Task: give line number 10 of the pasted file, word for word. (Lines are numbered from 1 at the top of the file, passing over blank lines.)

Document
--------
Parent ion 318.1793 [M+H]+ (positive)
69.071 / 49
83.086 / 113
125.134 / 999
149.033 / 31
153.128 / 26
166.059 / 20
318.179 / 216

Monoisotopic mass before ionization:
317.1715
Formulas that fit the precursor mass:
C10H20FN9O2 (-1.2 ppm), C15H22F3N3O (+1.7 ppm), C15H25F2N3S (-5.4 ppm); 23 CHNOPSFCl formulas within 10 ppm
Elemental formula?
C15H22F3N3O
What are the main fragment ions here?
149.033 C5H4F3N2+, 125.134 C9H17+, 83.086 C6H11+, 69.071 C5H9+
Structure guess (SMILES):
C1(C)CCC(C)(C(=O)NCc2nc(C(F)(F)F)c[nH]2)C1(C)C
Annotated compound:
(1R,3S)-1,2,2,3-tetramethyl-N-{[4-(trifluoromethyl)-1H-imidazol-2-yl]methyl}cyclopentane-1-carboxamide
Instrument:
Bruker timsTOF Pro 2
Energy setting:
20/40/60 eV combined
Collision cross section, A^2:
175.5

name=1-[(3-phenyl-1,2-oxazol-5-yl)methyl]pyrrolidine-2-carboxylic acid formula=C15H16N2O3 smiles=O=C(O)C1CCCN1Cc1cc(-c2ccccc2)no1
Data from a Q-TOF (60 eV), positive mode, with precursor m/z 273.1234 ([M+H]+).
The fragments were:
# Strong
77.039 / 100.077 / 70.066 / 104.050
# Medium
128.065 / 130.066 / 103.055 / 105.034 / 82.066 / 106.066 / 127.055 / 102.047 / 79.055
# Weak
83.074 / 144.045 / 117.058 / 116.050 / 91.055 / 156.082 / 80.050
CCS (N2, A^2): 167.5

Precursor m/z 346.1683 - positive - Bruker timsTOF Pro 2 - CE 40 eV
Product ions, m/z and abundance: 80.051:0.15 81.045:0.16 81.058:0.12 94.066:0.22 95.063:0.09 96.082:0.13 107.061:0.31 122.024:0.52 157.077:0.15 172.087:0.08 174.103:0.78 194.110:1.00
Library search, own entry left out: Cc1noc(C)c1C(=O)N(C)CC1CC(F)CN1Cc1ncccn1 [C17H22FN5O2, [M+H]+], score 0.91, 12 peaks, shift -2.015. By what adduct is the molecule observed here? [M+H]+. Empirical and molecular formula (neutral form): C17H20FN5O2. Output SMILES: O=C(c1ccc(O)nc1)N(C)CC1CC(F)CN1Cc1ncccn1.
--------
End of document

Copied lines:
317.1715